Summertime means more people are out and about, including bringing their four-legged friends along. While the weather’s warm and the living is easy, as they say, there are more things out in the environment that can cause problems with animals. Protect your pet with pet first aid and have a pet first aid kit on hand when you’re out in the heat.

Take a pet first-aid course.

The American Red Cross offers pet first aid classes. Find one through your local chapter. In this class you can learn how to treat basic wounds in your animals, how to help if your pet is choking, how to identify signs of heatstroke, how to handle poison, and many other situations that can arise out of the blue that you may not be prepared for.

Items for your pet first aid kit. 

The Humane Society has a list of items it recommends to have on hand in a pet first aid kit. We can’t argue with any of its advice, and we’re giving a basic outline here, but the one item the Humane Society does not list in its kit that we think is important is a bag of treats! If you have to use tweezers or pliers to get something out of your pet’s paw,or if your best friend gets stung on the face and nose by a swarm of angry bees as happened to my dog once, that poor animal sure deserves a treat afterward, don’t you think? Keep a kit at home as well as in your car, and prepare a travel-friendly version if you’re going to be away from your usual stash of supplies.

Here are some items for your pet first aid kit.

Extra collar, ID tag and leash

You never know when you might lose one.

Vet information and medical records

Note your veterinarian’s name and number, and print out the medical records in case you have to go somewhere where they are not familiar with your animal. If you’re traveling somewhere, take a moment to look in advance to locate a vet’s office as well as an emergency clinic, just in case. No one wants to be camping or somewhere where there isn’t phone service and be stuck trying to figure out where you can take your dog in an emergency when you have no one to ask.

Basic First Aid Supplies

Think of the basic items that you would pack for a human first aid kit. Pack basic bandaging items such as gauze and tape, a thermometer and petroleum jelly for lubrication and disposable gloves, antiseptic soap or cleaning solution.


In case you need to open packaging, cut off a collar, or cut off something the animal has gotten into.


You can use these items to remove bee stinger or ticks. The pliers might be useful if the animal gets into something bigger than what you can handle with tweezers, such as a nail or splinter of some sort stuck in a paw or if he or she gets wrapped up in a tangled piece of wire. You never know what’s out there.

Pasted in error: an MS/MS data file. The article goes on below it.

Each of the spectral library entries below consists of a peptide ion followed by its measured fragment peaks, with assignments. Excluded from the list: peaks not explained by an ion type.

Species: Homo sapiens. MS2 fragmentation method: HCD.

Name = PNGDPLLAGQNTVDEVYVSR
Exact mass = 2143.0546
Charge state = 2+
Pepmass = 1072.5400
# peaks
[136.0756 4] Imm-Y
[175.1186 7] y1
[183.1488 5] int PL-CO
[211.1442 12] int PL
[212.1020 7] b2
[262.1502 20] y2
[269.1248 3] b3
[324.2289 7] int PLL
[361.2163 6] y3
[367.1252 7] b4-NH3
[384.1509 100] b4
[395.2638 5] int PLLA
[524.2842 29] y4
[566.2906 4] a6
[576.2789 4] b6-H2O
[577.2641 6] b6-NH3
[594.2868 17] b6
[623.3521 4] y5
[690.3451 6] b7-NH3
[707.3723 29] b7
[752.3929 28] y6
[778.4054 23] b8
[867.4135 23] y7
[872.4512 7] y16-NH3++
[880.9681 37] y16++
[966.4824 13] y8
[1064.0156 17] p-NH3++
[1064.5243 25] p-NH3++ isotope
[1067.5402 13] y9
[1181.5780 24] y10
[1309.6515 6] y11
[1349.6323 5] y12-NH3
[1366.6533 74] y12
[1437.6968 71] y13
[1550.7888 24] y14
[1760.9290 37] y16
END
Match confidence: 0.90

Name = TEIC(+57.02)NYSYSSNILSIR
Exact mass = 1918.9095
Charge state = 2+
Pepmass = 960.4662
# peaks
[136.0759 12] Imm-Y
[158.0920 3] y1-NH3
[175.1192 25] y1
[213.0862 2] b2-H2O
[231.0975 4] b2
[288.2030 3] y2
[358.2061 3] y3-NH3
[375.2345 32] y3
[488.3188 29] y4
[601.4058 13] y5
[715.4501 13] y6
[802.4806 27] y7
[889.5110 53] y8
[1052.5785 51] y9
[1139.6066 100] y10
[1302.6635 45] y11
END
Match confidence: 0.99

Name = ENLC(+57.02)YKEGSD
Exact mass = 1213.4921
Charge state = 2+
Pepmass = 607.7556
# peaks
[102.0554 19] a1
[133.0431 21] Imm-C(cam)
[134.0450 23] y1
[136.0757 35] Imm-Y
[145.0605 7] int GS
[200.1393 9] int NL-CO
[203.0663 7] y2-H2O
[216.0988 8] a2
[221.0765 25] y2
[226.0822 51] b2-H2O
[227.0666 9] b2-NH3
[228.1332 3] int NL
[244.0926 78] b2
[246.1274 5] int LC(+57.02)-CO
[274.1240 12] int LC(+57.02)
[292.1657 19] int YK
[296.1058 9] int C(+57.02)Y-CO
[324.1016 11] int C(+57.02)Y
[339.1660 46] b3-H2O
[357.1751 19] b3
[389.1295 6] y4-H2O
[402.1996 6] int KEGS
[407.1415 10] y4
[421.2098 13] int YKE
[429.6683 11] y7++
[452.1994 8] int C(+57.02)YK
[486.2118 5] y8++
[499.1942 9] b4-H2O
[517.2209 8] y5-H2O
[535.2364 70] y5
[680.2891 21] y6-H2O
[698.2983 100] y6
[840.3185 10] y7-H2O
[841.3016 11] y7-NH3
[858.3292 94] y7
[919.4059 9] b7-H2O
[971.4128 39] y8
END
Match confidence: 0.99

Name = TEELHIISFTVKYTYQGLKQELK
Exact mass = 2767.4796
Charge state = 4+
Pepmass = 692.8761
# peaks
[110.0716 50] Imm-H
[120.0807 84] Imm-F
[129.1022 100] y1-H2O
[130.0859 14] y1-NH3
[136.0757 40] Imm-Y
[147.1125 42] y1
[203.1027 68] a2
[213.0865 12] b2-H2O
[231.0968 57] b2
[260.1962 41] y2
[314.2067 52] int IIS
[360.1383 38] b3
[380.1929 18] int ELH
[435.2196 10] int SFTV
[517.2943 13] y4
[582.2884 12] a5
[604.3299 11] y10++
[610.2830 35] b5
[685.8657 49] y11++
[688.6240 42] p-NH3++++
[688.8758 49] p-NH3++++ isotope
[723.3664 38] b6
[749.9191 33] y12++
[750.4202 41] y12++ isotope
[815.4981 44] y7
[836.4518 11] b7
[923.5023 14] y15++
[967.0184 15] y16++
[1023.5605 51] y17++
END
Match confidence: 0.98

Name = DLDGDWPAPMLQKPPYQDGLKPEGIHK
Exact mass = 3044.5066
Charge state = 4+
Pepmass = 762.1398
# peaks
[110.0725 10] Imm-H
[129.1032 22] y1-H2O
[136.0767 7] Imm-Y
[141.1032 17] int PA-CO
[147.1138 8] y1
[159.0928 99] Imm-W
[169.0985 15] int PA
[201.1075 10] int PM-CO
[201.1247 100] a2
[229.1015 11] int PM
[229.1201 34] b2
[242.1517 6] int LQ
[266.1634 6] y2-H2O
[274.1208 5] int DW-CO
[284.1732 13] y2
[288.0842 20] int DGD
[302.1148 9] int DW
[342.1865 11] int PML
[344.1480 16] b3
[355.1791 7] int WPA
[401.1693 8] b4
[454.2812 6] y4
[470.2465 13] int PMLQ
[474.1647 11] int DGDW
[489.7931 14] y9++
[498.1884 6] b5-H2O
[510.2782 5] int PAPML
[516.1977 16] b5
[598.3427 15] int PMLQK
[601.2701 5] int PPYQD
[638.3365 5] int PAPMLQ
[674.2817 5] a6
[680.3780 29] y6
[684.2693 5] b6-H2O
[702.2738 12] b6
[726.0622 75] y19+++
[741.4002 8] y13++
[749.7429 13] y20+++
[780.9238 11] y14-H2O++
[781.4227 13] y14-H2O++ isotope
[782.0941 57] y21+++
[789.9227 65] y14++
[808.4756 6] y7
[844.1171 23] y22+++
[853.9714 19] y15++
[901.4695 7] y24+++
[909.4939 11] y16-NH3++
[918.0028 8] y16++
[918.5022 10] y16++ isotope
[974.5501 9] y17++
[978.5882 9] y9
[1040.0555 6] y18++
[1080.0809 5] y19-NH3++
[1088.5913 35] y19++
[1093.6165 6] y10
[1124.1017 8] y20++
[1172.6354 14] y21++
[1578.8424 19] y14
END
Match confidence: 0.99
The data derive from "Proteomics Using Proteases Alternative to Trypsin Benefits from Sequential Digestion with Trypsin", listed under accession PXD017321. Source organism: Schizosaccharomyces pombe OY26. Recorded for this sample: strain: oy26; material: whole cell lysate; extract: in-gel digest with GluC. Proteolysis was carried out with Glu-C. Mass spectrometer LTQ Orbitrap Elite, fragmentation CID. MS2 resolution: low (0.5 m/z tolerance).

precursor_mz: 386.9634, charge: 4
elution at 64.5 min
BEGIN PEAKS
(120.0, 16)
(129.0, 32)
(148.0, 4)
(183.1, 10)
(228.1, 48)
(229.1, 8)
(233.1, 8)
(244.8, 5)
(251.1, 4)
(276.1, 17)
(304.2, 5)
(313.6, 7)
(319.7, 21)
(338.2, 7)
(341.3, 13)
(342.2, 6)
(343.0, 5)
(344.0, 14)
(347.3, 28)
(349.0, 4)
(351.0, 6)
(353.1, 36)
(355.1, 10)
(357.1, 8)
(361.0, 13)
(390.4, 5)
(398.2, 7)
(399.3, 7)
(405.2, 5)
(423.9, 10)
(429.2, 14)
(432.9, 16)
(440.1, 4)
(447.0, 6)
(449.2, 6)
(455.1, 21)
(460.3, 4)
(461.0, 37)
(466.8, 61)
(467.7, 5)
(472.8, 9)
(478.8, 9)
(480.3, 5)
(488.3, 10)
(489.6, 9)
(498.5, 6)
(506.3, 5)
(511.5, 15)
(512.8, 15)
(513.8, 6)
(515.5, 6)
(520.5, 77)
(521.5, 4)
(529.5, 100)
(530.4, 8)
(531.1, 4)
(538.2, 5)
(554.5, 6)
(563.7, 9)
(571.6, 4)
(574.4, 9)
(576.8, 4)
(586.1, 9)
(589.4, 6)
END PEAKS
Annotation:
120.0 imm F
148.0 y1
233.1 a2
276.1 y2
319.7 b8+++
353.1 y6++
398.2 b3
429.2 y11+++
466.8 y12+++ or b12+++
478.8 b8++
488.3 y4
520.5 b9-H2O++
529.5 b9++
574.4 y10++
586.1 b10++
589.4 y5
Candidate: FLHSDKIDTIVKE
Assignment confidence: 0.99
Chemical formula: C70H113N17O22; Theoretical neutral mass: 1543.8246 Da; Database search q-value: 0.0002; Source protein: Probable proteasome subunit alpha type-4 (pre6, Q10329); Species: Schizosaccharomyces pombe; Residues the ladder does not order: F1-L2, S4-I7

Allergy medication

Ask a veterinarian for supervision on what medication might be good to keep on hand for your particular pet. A vet must determine the correct dosage. My dog once was walking on a leash with me along a lakeshore when he accidentally stepped on an underground bee nest. Both he and I got stung repeatedly. He was really uncomfortable and I was scared! If I’d had something on hand to help him, he would have felt better a lot faster.

Calming medication

This is another one to get your veterinarian’s advice on. You may end up in a place with a severe thunderstorm that could scare your dog as much as fireworks do. Or, if there is a weather disaster or other unexpected event, you may be grateful to have the calming medication on hand until you can get somewhere safe. Wouldn’t hurt to have some calming medication on hand for humans too, now that I think about it!


It’s not a bad idea to make booties to protect your dog’s paws a part of your every day attire, but at any event, keep a pair in your kit in case of emergency. You may spontaneously end up somewhere with hot sand, hot pavement or other uncomfortable conditions. Humans wear shoes, so we don’t usually think much about the surface we’re walking on but dogs are directly in contact. Booties help protect their paws from any weather condition or terrain.

Baking soda

A baking soda and water paste can be applied to soothe skin conditions from bug bites to skunk spray. You can also sprinkle baking soda on your dog to give them a freshening dry bath if they’ve gotten into something and you can’t properly bathe them.

Plastic baggies

Because you never know when you’ll need to collect something you don’t want to handle with your bare hands.

An emergency chew toy

What if his favorite chew toy gets lost? Or you forget to bring it? This way you won’t have to worry about him chewing on your sneakers or the expensive hotel towels.